One would have to be a moron not to understand that the Hamas “March of Return” from Gaza to Israel is a variation on a theme. The theme is set forth in its original “Covenant” of 1988 calling for “the liberation of Palestine” (i.e., Israel’s destruction) in the “struggle against Zionism.” (The 2010 revision is, shall we say, subject to interpretation.)
Subtlety is not a Hamas selling point. Yet the New York Times and other such media outfits serve reliably as the public relations arm of this band of murderers, holding it out as a sort of civil rights organization. See, for example, the article by Isabel Kershner and Iyad Abuhewila on yesterday’s “march” action at the border. Indeed, the Times ventures here beyond the phenomenon of useful idiocy to something approaching collusion (“Friday’s flare-up, ignited by isolation and economic deprivation”).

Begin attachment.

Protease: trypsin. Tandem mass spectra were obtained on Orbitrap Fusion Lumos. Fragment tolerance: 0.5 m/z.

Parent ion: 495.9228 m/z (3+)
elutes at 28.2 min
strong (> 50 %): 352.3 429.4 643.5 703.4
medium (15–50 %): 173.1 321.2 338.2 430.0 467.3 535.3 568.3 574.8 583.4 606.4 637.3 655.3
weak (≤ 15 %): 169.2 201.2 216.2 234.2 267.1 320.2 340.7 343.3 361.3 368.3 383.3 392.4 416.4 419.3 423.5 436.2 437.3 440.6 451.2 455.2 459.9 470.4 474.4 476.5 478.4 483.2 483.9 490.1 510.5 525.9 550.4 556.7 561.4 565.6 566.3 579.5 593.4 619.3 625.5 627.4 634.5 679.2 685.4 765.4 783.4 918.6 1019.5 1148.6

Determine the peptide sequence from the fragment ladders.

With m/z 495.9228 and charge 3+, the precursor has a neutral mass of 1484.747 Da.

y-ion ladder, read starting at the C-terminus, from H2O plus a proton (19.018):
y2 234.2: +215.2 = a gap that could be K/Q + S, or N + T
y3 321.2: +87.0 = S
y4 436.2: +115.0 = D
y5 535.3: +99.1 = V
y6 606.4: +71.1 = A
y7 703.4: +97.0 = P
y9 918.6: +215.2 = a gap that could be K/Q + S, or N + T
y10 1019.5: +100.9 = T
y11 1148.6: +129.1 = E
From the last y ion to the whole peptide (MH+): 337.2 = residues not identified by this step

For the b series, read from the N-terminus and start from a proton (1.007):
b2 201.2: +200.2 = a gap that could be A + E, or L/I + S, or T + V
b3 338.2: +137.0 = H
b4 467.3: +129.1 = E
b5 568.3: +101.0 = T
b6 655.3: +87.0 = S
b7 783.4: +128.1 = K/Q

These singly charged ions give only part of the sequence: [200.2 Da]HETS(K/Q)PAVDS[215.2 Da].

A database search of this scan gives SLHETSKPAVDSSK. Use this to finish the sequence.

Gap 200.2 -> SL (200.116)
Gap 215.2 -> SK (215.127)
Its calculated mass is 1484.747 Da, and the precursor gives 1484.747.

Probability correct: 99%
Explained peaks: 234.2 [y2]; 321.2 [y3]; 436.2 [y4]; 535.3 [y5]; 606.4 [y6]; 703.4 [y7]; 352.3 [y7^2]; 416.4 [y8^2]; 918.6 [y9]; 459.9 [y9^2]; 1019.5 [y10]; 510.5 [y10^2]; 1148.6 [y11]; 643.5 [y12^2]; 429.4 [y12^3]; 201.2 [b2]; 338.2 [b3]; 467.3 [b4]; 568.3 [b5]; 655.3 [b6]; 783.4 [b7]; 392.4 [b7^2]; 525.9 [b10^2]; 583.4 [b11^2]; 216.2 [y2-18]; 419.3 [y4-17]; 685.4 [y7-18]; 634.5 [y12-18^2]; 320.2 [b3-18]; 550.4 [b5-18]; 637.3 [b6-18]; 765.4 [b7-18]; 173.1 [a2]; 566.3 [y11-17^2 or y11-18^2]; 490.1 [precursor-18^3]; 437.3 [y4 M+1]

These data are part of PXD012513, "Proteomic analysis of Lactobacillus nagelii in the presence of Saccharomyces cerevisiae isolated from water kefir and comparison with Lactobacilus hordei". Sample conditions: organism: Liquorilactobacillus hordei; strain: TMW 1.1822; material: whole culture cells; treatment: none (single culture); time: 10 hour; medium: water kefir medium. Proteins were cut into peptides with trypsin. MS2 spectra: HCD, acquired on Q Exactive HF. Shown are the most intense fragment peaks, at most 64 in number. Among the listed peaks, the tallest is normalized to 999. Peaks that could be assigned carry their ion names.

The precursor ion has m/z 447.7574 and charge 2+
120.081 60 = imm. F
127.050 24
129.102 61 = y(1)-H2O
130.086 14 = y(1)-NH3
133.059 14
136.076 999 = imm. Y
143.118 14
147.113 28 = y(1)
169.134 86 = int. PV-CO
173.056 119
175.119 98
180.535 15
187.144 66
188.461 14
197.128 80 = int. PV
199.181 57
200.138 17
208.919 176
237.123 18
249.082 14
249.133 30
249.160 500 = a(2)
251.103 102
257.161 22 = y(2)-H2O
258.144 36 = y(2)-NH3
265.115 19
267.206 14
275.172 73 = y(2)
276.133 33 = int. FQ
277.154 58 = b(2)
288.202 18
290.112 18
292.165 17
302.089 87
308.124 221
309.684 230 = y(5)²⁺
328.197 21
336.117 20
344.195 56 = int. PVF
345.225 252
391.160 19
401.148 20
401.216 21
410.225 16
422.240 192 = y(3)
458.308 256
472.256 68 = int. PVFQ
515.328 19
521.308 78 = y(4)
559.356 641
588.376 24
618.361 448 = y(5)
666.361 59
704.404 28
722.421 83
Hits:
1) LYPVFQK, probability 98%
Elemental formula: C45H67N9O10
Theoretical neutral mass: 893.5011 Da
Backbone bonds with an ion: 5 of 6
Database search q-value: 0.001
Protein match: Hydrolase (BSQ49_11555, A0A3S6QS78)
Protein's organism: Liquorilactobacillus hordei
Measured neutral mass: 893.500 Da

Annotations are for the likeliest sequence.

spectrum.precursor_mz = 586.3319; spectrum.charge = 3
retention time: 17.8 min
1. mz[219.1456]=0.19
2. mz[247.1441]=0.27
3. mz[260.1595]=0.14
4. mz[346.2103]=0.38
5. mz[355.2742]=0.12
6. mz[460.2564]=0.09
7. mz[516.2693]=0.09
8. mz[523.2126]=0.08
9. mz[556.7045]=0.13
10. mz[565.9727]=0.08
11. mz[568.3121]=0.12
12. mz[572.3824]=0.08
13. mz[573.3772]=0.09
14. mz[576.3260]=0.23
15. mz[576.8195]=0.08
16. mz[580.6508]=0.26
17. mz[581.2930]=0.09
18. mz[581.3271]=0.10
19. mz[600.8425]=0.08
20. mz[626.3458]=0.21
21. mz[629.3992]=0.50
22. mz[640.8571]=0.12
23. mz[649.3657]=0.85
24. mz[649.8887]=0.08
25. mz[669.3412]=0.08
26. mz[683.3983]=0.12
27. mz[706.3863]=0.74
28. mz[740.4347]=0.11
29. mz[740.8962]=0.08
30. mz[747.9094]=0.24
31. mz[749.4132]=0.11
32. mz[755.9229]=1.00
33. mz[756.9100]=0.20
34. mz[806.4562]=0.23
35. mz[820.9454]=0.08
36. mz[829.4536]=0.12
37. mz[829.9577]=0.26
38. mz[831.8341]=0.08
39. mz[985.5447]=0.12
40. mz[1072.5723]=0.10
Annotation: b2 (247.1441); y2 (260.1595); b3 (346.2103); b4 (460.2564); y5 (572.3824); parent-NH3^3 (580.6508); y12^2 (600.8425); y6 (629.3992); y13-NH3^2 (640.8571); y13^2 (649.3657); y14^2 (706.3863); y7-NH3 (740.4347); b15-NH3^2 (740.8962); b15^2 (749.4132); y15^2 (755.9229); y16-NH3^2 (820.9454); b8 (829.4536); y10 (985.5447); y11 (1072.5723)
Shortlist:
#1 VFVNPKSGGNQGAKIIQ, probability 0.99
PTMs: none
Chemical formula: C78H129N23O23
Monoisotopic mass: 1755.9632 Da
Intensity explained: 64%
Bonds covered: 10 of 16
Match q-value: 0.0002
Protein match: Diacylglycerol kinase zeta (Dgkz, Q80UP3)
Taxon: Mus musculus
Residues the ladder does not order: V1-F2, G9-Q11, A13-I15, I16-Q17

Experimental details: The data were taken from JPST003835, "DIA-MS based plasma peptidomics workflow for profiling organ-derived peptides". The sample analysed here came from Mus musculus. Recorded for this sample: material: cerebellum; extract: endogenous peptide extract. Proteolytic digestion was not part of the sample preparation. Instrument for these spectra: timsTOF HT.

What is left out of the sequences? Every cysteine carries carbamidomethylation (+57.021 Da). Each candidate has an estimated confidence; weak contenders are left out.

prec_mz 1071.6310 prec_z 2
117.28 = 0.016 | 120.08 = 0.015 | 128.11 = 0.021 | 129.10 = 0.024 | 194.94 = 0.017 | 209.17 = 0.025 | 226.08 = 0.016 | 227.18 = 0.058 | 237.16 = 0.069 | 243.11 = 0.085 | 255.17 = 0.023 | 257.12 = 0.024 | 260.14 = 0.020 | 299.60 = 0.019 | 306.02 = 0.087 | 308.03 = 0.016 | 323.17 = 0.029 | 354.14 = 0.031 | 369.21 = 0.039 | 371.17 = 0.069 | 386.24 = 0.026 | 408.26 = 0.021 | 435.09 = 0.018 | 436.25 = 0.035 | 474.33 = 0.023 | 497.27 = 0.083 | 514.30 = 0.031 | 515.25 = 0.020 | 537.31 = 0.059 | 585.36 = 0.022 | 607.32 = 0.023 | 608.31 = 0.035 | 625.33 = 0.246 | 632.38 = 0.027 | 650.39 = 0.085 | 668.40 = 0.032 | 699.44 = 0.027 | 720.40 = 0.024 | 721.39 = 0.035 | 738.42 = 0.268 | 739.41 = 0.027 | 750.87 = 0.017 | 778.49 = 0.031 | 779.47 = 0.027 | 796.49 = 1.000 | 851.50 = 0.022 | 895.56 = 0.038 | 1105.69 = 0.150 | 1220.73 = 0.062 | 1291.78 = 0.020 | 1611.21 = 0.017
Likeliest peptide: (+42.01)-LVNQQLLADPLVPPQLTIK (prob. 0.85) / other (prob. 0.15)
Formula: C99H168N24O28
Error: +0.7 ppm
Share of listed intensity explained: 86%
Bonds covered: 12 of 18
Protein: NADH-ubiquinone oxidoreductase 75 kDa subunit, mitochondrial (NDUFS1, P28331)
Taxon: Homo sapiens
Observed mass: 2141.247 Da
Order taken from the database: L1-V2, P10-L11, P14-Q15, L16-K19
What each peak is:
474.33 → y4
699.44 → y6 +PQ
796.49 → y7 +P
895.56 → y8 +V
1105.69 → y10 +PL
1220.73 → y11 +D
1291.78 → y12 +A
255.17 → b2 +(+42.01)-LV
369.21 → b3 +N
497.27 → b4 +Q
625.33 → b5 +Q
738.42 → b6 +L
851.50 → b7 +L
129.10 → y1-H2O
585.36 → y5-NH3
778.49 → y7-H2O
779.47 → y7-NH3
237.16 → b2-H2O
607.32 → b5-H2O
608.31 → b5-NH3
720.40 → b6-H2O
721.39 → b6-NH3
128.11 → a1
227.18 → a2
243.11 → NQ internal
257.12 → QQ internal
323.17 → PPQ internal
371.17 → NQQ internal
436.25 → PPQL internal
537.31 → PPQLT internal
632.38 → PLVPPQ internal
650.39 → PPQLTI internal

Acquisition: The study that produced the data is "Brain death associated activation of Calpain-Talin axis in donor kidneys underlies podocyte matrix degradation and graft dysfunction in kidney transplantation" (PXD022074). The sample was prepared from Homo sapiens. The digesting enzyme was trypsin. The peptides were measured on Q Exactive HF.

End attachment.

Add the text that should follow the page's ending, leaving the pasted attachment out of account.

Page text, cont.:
Caroline Glick anticipated the service rendered by the Times to Hamas in her column “Hamas’s partners in its war against Israel” and she obviously has a point. Even given the predictable bent of the Times’s coverage, today’s story vividly illustrates Glick’s thesis: “Hamas’s strategy of harming Israel by forcing its soldiers to kill Palestinians is predicated on its certainty that the Western media will act as its partner and ensure the success of its lethal propaganda stunt.”
Times of Israel editor David Horovitz is a man of moderate temperament and disposition, but today he feels compelled to offer a primer a primer on Hamas and history in “Just in case anybody forgot what Hamas’s ‘March of Return’ is really all about.” Compare and contrast Horovitz’s primer with the Times’s eyewash.